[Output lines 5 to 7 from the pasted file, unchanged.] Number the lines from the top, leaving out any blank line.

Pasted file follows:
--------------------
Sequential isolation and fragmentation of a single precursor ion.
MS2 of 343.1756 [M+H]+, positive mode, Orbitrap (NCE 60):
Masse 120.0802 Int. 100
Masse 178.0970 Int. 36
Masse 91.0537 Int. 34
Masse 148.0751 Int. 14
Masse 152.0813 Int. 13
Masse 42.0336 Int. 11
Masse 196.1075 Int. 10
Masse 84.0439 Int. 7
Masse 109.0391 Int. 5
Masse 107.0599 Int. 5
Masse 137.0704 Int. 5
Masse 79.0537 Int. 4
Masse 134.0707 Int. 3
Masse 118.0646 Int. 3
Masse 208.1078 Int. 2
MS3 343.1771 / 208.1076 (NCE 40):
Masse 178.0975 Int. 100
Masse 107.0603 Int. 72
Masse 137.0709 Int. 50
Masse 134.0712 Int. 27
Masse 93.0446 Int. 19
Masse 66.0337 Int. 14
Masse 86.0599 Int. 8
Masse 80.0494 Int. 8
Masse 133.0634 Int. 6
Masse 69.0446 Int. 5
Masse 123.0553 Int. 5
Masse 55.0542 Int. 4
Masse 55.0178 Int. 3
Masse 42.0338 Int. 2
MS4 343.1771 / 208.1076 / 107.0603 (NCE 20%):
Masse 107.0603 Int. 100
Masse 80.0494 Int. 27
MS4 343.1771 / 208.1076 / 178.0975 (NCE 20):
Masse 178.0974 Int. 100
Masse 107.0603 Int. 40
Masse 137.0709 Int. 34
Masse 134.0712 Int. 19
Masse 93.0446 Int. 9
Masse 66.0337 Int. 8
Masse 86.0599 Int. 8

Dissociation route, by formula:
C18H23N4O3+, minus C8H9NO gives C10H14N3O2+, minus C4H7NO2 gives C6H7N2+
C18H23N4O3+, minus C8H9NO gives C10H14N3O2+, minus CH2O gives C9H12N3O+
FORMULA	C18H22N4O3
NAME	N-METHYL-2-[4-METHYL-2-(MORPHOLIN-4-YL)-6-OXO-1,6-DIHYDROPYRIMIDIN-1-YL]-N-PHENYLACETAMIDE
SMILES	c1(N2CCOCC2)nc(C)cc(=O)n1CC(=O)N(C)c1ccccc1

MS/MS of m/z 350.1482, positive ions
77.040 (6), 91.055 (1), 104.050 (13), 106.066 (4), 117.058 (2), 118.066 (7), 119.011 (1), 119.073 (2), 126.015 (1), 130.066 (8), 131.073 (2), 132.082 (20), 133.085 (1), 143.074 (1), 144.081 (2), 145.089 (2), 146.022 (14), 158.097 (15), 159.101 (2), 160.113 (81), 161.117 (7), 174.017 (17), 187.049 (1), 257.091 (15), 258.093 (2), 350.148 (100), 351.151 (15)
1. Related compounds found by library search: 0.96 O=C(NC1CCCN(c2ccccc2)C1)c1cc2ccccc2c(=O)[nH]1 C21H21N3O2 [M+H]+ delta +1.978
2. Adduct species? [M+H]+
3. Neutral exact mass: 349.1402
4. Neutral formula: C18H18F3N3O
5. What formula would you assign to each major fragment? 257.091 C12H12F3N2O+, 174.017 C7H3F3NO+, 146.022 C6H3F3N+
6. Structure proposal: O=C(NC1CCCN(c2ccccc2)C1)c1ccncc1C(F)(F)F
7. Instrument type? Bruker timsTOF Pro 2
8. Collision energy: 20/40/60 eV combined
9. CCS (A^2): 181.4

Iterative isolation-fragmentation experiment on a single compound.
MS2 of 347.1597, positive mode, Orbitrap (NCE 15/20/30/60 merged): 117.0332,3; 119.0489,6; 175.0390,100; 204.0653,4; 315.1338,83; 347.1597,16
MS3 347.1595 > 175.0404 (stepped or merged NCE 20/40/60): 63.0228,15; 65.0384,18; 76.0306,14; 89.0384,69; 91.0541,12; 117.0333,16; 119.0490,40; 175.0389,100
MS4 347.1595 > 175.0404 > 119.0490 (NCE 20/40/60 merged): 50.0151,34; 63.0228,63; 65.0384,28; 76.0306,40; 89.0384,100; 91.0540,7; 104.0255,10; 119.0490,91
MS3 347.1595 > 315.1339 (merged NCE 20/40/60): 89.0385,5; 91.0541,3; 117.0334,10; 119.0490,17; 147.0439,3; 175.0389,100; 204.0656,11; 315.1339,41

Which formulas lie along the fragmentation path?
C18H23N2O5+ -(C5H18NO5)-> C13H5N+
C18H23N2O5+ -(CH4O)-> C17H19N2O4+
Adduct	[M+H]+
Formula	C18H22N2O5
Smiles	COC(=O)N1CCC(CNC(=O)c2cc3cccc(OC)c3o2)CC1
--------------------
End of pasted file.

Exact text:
Masse 91.0537 Int. 34
Masse 148.0751 Int. 14
Masse 152.0813 Int. 13